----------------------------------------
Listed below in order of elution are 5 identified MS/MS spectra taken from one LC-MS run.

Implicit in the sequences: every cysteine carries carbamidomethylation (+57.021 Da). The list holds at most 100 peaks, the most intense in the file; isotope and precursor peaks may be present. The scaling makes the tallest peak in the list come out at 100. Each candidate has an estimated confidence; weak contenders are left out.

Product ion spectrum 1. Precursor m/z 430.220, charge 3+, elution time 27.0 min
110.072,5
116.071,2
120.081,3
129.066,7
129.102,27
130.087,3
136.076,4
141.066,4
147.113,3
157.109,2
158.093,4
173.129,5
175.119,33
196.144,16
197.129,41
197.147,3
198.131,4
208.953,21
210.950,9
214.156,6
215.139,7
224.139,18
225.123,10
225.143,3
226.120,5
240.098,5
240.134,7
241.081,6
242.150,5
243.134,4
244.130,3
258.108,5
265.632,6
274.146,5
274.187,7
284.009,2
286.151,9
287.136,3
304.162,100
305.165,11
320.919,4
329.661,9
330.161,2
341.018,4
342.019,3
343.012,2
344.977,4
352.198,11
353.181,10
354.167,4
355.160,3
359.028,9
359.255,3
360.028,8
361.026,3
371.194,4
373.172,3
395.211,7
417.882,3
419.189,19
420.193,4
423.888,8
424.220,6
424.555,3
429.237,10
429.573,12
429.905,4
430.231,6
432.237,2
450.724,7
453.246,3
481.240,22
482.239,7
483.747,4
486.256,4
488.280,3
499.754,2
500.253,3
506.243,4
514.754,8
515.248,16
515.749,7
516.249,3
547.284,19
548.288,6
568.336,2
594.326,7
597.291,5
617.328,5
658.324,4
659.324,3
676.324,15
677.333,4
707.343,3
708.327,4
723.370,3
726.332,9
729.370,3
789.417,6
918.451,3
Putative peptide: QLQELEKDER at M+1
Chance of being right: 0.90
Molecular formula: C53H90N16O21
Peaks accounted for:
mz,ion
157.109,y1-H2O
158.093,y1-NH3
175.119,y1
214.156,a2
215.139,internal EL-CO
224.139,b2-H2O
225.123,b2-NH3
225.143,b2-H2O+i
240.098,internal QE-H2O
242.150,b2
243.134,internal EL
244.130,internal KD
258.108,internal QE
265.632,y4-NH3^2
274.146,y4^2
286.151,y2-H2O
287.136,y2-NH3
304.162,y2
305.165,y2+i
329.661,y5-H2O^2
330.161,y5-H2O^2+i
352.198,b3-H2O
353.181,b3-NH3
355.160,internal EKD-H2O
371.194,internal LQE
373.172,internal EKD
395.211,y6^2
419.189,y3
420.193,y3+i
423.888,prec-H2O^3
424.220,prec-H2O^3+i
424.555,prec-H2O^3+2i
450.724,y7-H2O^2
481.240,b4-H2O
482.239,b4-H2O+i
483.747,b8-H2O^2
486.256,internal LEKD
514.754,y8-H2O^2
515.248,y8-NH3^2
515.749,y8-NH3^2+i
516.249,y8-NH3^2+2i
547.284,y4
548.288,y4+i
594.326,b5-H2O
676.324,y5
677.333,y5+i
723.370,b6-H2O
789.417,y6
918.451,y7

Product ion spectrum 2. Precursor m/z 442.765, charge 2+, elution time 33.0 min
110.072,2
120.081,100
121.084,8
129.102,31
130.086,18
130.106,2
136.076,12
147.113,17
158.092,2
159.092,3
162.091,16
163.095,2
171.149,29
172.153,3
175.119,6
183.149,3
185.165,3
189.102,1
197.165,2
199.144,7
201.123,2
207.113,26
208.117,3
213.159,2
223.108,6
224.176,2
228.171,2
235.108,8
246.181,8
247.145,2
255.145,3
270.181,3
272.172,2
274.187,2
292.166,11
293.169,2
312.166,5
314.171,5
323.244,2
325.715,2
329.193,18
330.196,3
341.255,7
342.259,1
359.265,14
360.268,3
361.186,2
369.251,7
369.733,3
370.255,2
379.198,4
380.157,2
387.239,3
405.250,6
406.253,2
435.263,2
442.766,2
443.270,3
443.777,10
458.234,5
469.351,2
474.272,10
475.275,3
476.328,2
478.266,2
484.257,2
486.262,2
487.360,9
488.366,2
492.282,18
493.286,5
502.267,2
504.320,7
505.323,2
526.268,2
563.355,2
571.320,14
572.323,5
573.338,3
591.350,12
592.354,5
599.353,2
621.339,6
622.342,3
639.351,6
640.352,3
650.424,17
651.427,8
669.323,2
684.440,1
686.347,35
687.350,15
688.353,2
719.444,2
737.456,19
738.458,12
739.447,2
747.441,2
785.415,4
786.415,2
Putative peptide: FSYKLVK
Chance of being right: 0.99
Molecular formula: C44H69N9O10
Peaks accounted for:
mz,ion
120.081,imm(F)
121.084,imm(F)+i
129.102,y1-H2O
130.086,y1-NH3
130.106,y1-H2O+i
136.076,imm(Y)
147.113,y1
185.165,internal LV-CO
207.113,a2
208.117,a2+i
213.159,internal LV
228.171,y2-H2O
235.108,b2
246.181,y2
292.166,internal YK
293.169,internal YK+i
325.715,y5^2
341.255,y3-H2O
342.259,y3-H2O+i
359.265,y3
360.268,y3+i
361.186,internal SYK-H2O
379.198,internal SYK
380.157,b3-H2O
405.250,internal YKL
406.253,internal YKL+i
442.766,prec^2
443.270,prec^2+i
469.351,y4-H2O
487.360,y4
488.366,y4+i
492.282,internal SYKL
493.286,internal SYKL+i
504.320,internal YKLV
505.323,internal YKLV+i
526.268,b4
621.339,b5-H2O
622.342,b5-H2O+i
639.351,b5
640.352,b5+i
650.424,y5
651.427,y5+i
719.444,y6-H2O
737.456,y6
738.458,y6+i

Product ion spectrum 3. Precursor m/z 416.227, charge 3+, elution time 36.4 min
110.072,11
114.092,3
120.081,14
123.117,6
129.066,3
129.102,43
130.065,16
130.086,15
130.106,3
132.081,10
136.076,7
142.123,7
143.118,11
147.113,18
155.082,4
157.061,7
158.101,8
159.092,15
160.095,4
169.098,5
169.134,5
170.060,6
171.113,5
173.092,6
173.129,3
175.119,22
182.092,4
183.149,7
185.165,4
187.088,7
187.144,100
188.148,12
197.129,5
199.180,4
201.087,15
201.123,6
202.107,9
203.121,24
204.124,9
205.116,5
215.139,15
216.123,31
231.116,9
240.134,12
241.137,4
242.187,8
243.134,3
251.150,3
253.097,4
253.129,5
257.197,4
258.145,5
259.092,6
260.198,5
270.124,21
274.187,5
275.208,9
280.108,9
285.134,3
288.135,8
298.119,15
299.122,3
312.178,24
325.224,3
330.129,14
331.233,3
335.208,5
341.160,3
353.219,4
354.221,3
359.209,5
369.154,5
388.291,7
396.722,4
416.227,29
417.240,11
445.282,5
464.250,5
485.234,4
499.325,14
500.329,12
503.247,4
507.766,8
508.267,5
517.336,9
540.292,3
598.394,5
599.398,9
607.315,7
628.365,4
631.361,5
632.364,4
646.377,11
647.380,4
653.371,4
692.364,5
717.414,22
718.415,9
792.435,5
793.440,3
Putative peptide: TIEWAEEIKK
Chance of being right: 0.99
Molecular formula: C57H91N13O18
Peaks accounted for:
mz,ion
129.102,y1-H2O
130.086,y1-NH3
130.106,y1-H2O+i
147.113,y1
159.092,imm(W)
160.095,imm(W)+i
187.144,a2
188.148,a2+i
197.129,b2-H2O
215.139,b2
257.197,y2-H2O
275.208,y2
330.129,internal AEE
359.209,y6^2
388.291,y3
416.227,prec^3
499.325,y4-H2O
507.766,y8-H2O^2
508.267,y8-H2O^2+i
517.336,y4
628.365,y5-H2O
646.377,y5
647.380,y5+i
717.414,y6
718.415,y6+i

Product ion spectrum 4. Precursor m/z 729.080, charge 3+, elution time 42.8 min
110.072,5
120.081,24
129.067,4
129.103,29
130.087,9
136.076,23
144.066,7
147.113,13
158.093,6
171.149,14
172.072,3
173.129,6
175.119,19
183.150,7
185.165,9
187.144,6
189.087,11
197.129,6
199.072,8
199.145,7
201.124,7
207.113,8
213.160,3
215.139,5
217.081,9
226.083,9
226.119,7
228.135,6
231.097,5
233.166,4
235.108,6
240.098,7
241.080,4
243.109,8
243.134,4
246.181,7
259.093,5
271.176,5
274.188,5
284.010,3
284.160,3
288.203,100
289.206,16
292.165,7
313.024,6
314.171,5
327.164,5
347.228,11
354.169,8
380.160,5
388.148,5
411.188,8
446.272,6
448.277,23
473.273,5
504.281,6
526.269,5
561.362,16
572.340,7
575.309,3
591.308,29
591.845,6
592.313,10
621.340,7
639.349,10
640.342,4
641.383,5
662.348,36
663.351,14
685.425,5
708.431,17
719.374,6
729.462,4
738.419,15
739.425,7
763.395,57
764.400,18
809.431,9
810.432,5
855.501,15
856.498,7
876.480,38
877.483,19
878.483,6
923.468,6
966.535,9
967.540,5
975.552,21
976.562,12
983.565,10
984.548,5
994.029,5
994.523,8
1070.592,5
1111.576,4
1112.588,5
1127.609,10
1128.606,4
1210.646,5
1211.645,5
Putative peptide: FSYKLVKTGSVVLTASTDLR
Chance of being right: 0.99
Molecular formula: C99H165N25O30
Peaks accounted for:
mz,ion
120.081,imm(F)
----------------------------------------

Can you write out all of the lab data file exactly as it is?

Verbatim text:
Listed below in order of elution are 5 identified MS/MS spectra taken from one LC-MS run.

Implicit in the sequences: every cysteine carries carbamidomethylation (+57.021 Da). The list holds at most 100 peaks, the most intense in the file; isotope and precursor peaks may be present. The scaling makes the tallest peak in the list come out at 100. Each candidate has an estimated confidence; weak contenders are left out.

Product ion spectrum 1. Precursor m/z 430.220, charge 3+, elution time 27.0 min
110.072,5
116.071,2
120.081,3
129.066,7
129.102,27
130.087,3
136.076,4
141.066,4
147.113,3
157.109,2
158.093,4
173.129,5
175.119,33
196.144,16
197.129,41
197.147,3
198.131,4
208.953,21
210.950,9
214.156,6
215.139,7
224.139,18
225.123,10
225.143,3
226.120,5
240.098,5
240.134,7
241.081,6
242.150,5
243.134,4
244.130,3
258.108,5
265.632,6
274.146,5
274.187,7
284.009,2
286.151,9
287.136,3
304.162,100
305.165,11
320.919,4
329.661,9
330.161,2
341.018,4
342.019,3
343.012,2
344.977,4
352.198,11
353.181,10
354.167,4
355.160,3
359.028,9
359.255,3
360.028,8
361.026,3
371.194,4
373.172,3
395.211,7
417.882,3
419.189,19
420.193,4
423.888,8
424.220,6
424.555,3
429.237,10
429.573,12
429.905,4
430.231,6
432.237,2
450.724,7
453.246,3
481.240,22
482.239,7
483.747,4
486.256,4
488.280,3
499.754,2
500.253,3
506.243,4
514.754,8
515.248,16
515.749,7
516.249,3
547.284,19
548.288,6
568.336,2
594.326,7
597.291,5
617.328,5
658.324,4
659.324,3
676.324,15
677.333,4
707.343,3
708.327,4
723.370,3
726.332,9
729.370,3
789.417,6
918.451,3
Putative peptide: QLQELEKDER at M+1
Chance of being right: 0.90
Molecular formula: C53H90N16O21
Peaks accounted for:
mz,ion
157.109,y1-H2O
158.093,y1-NH3
175.119,y1
214.156,a2
215.139,internal EL-CO
224.139,b2-H2O
225.123,b2-NH3
225.143,b2-H2O+i
240.098,internal QE-H2O
242.150,b2
243.134,internal EL
244.130,internal KD
258.108,internal QE
265.632,y4-NH3^2
274.146,y4^2
286.151,y2-H2O
287.136,y2-NH3
304.162,y2
305.165,y2+i
329.661,y5-H2O^2
330.161,y5-H2O^2+i
352.198,b3-H2O
353.181,b3-NH3
355.160,internal EKD-H2O
371.194,internal LQE
373.172,internal EKD
395.211,y6^2
419.189,y3
420.193,y3+i
423.888,prec-H2O^3
424.220,prec-H2O^3+i
424.555,prec-H2O^3+2i
450.724,y7-H2O^2
481.240,b4-H2O
482.239,b4-H2O+i
483.747,b8-H2O^2
486.256,internal LEKD
514.754,y8-H2O^2
515.248,y8-NH3^2
515.749,y8-NH3^2+i
516.249,y8-NH3^2+2i
547.284,y4
548.288,y4+i
594.326,b5-H2O
676.324,y5
677.333,y5+i
723.370,b6-H2O
789.417,y6
918.451,y7

Product ion spectrum 2. Precursor m/z 442.765, charge 2+, elution time 33.0 min
110.072,2
120.081,100
121.084,8
129.102,31
130.086,18
130.106,2
136.076,12
147.113,17
158.092,2
159.092,3
162.091,16
163.095,2
171.149,29
172.153,3
175.119,6
183.149,3
185.165,3
189.102,1
197.165,2
199.144,7
201.123,2
207.113,26
208.117,3
213.159,2
223.108,6
224.176,2
228.171,2
235.108,8
246.181,8
247.145,2
255.145,3
270.181,3
272.172,2
274.187,2
292.166,11
293.169,2
312.166,5
314.171,5
323.244,2
325.715,2
329.193,18
330.196,3
341.255,7
342.259,1
359.265,14
360.268,3
361.186,2
369.251,7
369.733,3
370.255,2
379.198,4
380.157,2
387.239,3
405.250,6
406.253,2
435.263,2
442.766,2
443.270,3
443.777,10
458.234,5
469.351,2
474.272,10
475.275,3
476.328,2
478.266,2
484.257,2
486.262,2
487.360,9
488.366,2
492.282,18
493.286,5
502.267,2
504.320,7
505.323,2
526.268,2
563.355,2
571.320,14
572.323,5
573.338,3
591.350,12
592.354,5
599.353,2
621.339,6
622.342,3
639.351,6
640.352,3
650.424,17
651.427,8
669.323,2
684.440,1
686.347,35
687.350,15
688.353,2
719.444,2
737.456,19
738.458,12
739.447,2
747.441,2
785.415,4
786.415,2
Putative peptide: FSYKLVK
Chance of being right: 0.99
Molecular formula: C44H69N9O10
Peaks accounted for:
mz,ion
120.081,imm(F)
121.084,imm(F)+i
129.102,y1-H2O
130.086,y1-NH3
130.106,y1-H2O+i
136.076,imm(Y)
147.113,y1
185.165,internal LV-CO
207.113,a2
208.117,a2+i
213.159,internal LV
228.171,y2-H2O
235.108,b2
246.181,y2
292.166,internal YK
293.169,internal YK+i
325.715,y5^2
341.255,y3-H2O
342.259,y3-H2O+i
359.265,y3
360.268,y3+i
361.186,internal SYK-H2O
379.198,internal SYK
380.157,b3-H2O
405.250,internal YKL
406.253,internal YKL+i
442.766,prec^2
443.270,prec^2+i
469.351,y4-H2O
487.360,y4
488.366,y4+i
492.282,internal SYKL
493.286,internal SYKL+i
504.320,internal YKLV
505.323,internal YKLV+i
526.268,b4
621.339,b5-H2O
622.342,b5-H2O+i
639.351,b5
640.352,b5+i
650.424,y5
651.427,y5+i
719.444,y6-H2O
737.456,y6
738.458,y6+i

Product ion spectrum 3. Precursor m/z 416.227, charge 3+, elution time 36.4 min
110.072,11
114.092,3
120.081,14
123.117,6
129.066,3
129.102,43
130.065,16
130.086,15
130.106,3
132.081,10
136.076,7
142.123,7
143.118,11
147.113,18
155.082,4
157.061,7
158.101,8
159.092,15
160.095,4
169.098,5
169.134,5
170.060,6
171.113,5
173.092,6
173.129,3
175.119,22
182.092,4
183.149,7
185.165,4
187.088,7
187.144,100
188.148,12
197.129,5
199.180,4
201.087,15
201.123,6
202.107,9
203.121,24
204.124,9
205.116,5
215.139,15
216.123,31
231.116,9
240.134,12
241.137,4
242.187,8
243.134,3
251.150,3
253.097,4
253.129,5
257.197,4
258.145,5
259.092,6
260.198,5
270.124,21
274.187,5
275.208,9
280.108,9
285.134,3
288.135,8
298.119,15
299.122,3
312.178,24
325.224,3
330.129,14
331.233,3
335.208,5
341.160,3
353.219,4
354.221,3
359.209,5
369.154,5
388.291,7
396.722,4
416.227,29
417.240,11
445.282,5
464.250,5
485.234,4
499.325,14
500.329,12
503.247,4
507.766,8
508.267,5
517.336,9
540.292,3
598.394,5
599.398,9
607.315,7
628.365,4
631.361,5
632.364,4
646.377,11
647.380,4
653.371,4
692.364,5
717.414,22
718.415,9
792.435,5
793.440,3
Putative peptide: TIEWAEEIKK
Chance of being right: 0.99
Molecular formula: C57H91N13O18
Peaks accounted for:
mz,ion
129.102,y1-H2O
130.086,y1-NH3
130.106,y1-H2O+i
147.113,y1
159.092,imm(W)
160.095,imm(W)+i
187.144,a2
188.148,a2+i
197.129,b2-H2O
215.139,b2
257.197,y2-H2O
275.208,y2
330.129,internal AEE
359.209,y6^2
388.291,y3
416.227,prec^3
499.325,y4-H2O
507.766,y8-H2O^2
508.267,y8-H2O^2+i
517.336,y4
628.365,y5-H2O
646.377,y5
647.380,y5+i
717.414,y6
718.415,y6+i

Product ion spectrum 4. Precursor m/z 729.080, charge 3+, elution time 42.8 min
110.072,5
120.081,24
129.067,4
129.103,29
130.087,9
136.076,23
144.066,7
147.113,13
158.093,6
171.149,14
172.072,3
173.129,6
175.119,19
183.150,7
185.165,9
187.144,6
189.087,11
197.129,6
199.072,8
199.145,7
201.124,7
207.113,8
213.160,3
215.139,5
217.081,9
226.083,9
226.119,7
228.135,6
231.097,5
233.166,4
235.108,6
240.098,7
241.080,4
243.109,8
243.134,4
246.181,7
259.093,5
271.176,5
274.188,5
284.010,3
284.160,3
288.203,100
289.206,16
292.165,7
313.024,6
314.171,5
327.164,5
347.228,11
354.169,8
380.160,5
388.148,5
411.188,8
446.272,6
448.277,23
473.273,5
504.281,6
526.269,5
561.362,16
572.340,7
575.309,3
591.308,29
591.845,6
592.313,10
621.340,7
639.349,10
640.342,4
641.383,5
662.348,36
663.351,14
685.425,5
708.431,17
719.374,6
729.462,4
738.419,15
739.425,7
763.395,57
764.400,18
809.431,9
810.432,5
855.501,15
856.498,7
876.480,38
877.483,19
878.483,6
923.468,6
966.535,9
967.540,5
975.552,21
976.562,12
983.565,10
984.548,5
994.029,5
994.523,8
1070.592,5
1111.576,4
1112.588,5
1127.609,10
1128.606,4
1210.646,5
1211.645,5
Putative peptide: FSYKLVKTGSVVLTASTDLR
Chance of being right: 0.99
Molecular formula: C99H165N25O30
Peaks accounted for:
mz,ion
120.081,imm(F)